1. Marge Evans

    is there any penalty if you ride the bike without a helmet?

    1. Cheif

      You can be pulled over and issued a ticket by the police. Nonpayment of the ticket can result in suspension of your drivers license for some reason.

    2. jay

      Technically* there is, a quick search finds between “$30 plus court costs” and “$103″ (presumably the total of applicable fine and other fees, but not explained in detail). But there are also penalties for speeding or failure to yield (stop) for pedestrians, and considering how much those are enforced…
      But even if one is ticketed, the fine is a little bit less than for killing a pedestrian with a car, so there is that.

      ” can still score a free helmet so long as they’re willing to risk getting your head lice.”
      that $2 isn’t any guarantee either: “but Motivate and the other Released Persons do not represent or warrant the quality, safety characteristics or cleanliness of any helmet.”

      “relatively low loss rates – an average of less than 5 percent of helmets in the field”
      Isn’t that lower than the replacement rate for wear and tear and cooties? Sure, I wear my helmets a lot more than 20 times before replacing them, but I’m the only one who wears them and I paid more than $2 so I’m motivated to be somewhat careful with them. I do imagine thieves are going to take the nicest looking, not the grungiest, so it’s not a fair comparison, but still, why alienate the potential customers you actually have a chance of making some money on, for what is not much more than rounding error while subsidizing the ones you loose money on?

      * https://xkcd.com/1475/

  2. Merlin

    That’s the law; Pronto won’t charge you a fine.

  3. bill

    Why does everyone have their knickers in a twist over the helmet law? Look around. It’s not enforced!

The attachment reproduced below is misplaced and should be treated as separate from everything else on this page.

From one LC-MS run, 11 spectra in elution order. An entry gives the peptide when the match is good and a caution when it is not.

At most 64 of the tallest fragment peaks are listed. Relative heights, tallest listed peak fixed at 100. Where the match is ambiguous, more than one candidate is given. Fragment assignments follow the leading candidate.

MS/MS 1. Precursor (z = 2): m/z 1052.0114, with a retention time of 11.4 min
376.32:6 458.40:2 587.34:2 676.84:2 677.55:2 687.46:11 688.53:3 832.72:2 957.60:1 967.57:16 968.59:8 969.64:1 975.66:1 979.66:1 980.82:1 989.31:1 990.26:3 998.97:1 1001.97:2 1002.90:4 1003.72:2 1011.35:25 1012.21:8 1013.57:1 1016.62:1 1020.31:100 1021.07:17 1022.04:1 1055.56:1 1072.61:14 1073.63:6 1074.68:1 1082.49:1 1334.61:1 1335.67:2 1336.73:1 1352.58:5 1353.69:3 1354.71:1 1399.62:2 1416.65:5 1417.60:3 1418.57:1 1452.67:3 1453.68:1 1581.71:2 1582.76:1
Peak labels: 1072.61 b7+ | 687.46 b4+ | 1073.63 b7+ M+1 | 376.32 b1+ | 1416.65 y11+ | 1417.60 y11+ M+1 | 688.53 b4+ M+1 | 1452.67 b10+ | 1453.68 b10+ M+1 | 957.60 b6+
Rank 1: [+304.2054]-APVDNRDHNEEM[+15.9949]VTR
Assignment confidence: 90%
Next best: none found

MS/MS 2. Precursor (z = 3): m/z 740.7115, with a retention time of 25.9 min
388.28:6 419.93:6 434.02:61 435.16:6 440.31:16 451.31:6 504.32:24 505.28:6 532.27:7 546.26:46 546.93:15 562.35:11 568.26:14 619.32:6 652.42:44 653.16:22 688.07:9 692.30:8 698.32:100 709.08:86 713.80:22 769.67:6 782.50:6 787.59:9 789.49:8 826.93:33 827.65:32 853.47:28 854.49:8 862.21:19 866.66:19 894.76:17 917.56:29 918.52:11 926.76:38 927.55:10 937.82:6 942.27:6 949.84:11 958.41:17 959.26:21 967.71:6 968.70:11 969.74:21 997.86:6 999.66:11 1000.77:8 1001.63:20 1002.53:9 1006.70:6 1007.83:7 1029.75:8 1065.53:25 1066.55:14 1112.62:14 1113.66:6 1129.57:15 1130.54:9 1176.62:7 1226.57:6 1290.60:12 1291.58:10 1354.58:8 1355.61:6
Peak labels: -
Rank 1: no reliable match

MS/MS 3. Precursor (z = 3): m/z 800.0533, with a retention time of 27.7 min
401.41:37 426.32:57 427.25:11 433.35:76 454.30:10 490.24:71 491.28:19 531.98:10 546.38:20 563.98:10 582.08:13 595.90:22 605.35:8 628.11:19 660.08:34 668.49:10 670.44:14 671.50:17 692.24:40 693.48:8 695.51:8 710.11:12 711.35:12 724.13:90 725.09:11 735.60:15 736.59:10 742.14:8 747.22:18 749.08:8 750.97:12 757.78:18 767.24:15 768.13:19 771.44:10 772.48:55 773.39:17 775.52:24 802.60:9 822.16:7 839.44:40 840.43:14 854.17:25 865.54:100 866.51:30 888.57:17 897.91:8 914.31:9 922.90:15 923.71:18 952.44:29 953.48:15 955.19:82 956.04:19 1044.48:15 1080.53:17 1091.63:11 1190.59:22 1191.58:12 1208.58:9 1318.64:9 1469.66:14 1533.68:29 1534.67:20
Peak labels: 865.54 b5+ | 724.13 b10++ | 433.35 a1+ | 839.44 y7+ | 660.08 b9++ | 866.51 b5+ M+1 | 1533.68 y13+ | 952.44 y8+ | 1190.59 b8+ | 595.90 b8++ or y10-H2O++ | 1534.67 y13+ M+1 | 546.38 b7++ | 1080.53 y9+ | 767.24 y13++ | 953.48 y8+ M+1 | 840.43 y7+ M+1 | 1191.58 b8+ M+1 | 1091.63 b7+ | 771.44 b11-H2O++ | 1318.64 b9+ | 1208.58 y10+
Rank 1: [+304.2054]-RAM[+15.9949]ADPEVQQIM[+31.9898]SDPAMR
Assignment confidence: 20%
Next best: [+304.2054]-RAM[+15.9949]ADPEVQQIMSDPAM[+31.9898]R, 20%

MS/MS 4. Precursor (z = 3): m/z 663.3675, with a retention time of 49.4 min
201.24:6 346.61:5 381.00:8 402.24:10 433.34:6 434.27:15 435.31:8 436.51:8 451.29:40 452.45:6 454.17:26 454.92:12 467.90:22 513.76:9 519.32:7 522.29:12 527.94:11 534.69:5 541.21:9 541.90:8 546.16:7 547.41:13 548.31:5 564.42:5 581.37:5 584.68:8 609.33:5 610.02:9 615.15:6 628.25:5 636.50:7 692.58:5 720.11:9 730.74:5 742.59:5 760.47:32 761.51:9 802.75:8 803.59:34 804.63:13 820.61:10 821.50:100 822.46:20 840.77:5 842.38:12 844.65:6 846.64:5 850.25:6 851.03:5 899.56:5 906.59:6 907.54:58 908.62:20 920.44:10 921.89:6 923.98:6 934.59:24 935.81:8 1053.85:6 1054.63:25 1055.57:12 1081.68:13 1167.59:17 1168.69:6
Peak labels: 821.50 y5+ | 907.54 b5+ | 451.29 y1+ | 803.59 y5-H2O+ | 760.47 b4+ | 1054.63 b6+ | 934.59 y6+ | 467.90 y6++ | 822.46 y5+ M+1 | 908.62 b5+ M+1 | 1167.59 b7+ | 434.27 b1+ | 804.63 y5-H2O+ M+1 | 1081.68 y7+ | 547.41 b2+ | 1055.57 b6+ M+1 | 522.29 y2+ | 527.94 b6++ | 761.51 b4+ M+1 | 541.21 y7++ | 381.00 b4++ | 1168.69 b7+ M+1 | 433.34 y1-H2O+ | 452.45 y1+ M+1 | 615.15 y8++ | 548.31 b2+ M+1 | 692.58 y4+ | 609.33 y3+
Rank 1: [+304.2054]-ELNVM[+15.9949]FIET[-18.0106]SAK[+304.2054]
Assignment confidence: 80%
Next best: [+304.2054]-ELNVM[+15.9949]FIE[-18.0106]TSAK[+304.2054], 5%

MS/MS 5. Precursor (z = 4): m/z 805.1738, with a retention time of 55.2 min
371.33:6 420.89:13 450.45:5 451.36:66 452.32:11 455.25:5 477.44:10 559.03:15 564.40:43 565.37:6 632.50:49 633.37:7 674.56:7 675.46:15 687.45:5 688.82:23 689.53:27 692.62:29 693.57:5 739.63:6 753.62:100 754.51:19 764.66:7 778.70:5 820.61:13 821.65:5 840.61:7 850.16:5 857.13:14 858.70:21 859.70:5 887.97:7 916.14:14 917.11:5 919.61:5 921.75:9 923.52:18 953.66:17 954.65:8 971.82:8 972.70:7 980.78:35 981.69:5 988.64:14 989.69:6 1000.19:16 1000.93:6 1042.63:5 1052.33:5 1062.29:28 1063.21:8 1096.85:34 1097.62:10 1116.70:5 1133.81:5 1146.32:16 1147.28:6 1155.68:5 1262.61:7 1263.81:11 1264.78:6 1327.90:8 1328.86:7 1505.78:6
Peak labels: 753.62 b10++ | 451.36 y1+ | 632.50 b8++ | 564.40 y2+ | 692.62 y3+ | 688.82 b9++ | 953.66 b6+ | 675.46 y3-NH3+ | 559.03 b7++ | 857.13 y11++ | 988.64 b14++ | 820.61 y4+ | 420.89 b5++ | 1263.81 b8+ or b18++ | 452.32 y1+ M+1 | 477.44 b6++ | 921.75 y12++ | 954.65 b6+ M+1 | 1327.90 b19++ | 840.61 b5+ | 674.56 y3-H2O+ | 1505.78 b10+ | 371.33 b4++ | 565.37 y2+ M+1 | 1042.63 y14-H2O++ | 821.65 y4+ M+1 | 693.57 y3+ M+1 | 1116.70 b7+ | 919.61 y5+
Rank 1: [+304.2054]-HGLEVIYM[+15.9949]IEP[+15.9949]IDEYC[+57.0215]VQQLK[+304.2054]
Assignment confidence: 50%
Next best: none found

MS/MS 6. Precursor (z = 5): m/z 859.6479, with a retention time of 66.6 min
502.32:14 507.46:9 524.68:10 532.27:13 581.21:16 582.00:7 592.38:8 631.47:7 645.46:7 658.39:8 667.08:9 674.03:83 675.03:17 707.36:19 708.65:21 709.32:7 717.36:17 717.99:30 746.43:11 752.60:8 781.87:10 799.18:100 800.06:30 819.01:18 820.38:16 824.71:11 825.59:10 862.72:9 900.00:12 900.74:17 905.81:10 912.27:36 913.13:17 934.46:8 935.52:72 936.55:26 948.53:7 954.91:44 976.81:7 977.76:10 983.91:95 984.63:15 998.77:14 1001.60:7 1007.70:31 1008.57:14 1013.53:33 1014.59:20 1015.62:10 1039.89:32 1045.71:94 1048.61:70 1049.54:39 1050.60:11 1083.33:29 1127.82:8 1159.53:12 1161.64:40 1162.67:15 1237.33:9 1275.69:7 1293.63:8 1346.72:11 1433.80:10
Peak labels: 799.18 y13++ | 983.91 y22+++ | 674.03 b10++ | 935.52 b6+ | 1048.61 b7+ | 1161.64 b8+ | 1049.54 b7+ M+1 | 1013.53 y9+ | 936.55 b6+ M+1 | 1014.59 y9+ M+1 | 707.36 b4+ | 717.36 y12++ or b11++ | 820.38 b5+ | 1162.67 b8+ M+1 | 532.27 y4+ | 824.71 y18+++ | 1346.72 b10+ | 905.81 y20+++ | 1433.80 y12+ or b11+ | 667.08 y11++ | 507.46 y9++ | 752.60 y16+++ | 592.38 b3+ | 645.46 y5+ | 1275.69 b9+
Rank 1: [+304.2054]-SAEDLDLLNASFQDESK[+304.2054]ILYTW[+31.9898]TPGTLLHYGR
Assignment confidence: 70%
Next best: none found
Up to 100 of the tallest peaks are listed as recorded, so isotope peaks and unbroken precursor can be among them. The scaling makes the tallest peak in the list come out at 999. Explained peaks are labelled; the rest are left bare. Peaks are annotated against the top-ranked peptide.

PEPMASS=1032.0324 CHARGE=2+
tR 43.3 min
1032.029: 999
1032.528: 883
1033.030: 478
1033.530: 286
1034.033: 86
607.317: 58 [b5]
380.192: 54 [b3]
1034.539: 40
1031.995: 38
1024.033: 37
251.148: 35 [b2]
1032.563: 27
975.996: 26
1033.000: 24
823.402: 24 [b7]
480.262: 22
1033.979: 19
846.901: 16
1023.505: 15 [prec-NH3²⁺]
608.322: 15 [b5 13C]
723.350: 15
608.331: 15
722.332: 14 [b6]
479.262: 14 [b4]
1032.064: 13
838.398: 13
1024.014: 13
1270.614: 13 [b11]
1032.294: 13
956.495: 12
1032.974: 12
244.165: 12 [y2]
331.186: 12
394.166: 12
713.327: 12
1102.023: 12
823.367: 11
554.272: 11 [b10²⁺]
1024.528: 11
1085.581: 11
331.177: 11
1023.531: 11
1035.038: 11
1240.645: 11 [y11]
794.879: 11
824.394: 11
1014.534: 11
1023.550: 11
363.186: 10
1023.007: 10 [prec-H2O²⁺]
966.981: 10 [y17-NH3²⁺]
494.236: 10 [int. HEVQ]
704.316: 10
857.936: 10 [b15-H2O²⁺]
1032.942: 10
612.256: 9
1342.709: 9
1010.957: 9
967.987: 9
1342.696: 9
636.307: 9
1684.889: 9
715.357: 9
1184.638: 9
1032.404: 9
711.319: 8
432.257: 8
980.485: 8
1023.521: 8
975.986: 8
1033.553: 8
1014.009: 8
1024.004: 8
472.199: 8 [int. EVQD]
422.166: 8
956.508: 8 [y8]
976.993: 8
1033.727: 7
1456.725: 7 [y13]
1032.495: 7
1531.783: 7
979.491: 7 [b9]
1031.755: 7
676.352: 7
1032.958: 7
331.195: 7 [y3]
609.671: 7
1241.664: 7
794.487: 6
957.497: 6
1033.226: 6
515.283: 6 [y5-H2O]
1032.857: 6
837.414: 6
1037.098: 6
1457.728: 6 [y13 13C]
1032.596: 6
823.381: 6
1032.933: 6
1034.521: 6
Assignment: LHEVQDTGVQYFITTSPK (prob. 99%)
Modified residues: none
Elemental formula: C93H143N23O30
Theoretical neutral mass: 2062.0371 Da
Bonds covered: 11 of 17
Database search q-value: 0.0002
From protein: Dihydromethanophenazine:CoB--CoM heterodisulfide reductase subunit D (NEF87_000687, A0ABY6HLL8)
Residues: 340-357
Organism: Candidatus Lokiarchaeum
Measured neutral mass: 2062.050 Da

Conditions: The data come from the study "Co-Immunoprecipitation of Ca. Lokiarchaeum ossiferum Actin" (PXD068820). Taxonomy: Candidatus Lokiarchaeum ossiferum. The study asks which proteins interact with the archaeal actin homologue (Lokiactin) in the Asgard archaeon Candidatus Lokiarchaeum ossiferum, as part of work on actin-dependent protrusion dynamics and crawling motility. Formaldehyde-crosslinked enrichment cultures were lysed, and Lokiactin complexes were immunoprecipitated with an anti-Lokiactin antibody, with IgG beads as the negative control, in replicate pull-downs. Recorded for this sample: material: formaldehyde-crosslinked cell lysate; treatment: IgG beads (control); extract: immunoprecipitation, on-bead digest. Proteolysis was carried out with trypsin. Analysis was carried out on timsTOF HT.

1. Josh

      Or at least, not frequently enforced against well-dressed light-skinned adults in the neighborhoods where you’re likely to be riding Pronto.

      1. Zach

        It’s true. I am a well-dressed white male in Capitol Hill who cycles to work, and I wear a helmet about half the time. I’ve never once gotten even a side glance from the cops I’ve passed. It’s likely a combination of my privilege and cops just having way more important things to worry about.

        Though I break the helmet law willingly, I’d love to see other laws enforced, especially red lights. At least come to a full Idaho stop!

      2. Joseph Singer

        “Though I break the helmet law willingly, I’d love to see other laws enforced, especially red lights. At least come to a full Idaho stop!”

        Unfortunately, you live in Washington state where “Idaho stop” is not deemed legitimate. So, it’s OK to break the laws you don’t like and bad to break laws that you do not care for. So, it’s not OK to break the law but it’s OK to “bend it a little?” :)

      3. Duncan Watson

        When cycling I often break a number of laws. Many are of the safety for myself category, others are the convenience category. Note that this is completely identical to the way motor vehicle drivers obey laws.

        I roll through stops on the BG as it crosses Kenmore. I run red lights where I am facing an uphill start and my bike isn’t detected, I don’t wait 2 full cycles either since I know it isn’t going to get me and you can’t measure a cycle when the light never turns. I take the lane. In some areas I am speeding, especially when going downhill.

        I obey more rules than I ignore but I won’t put myself in danger to satisfy poor legislation. None of this is a shock and many cyclists ride this way.

      4. Cheif

        It is not illegal to take the lane.

  4. Joseph Singer

    I see lots of Pronto riders who do not wear helmets.

    1. Zach

      Count me as one of them. Wearing a helmet when riding slow and upright just feels unnecessary to me.

      1. Law Abider

        Yes, by your comment, it’s clear that you don’t really use your head, so why protect it?

      2. Joseph Singer

        If you think your opinion on mandatory helmets is the view held by everyone you are sorely mistaken.

      3. daihard

        Law Abider, do you wear a helmet while out on a walk? Or while taking a shower?

  5. Joseph Singer

    When are they going to require automobile drivers to wear helmets? It’s every bit as dangerous to be in a vehicle without protection.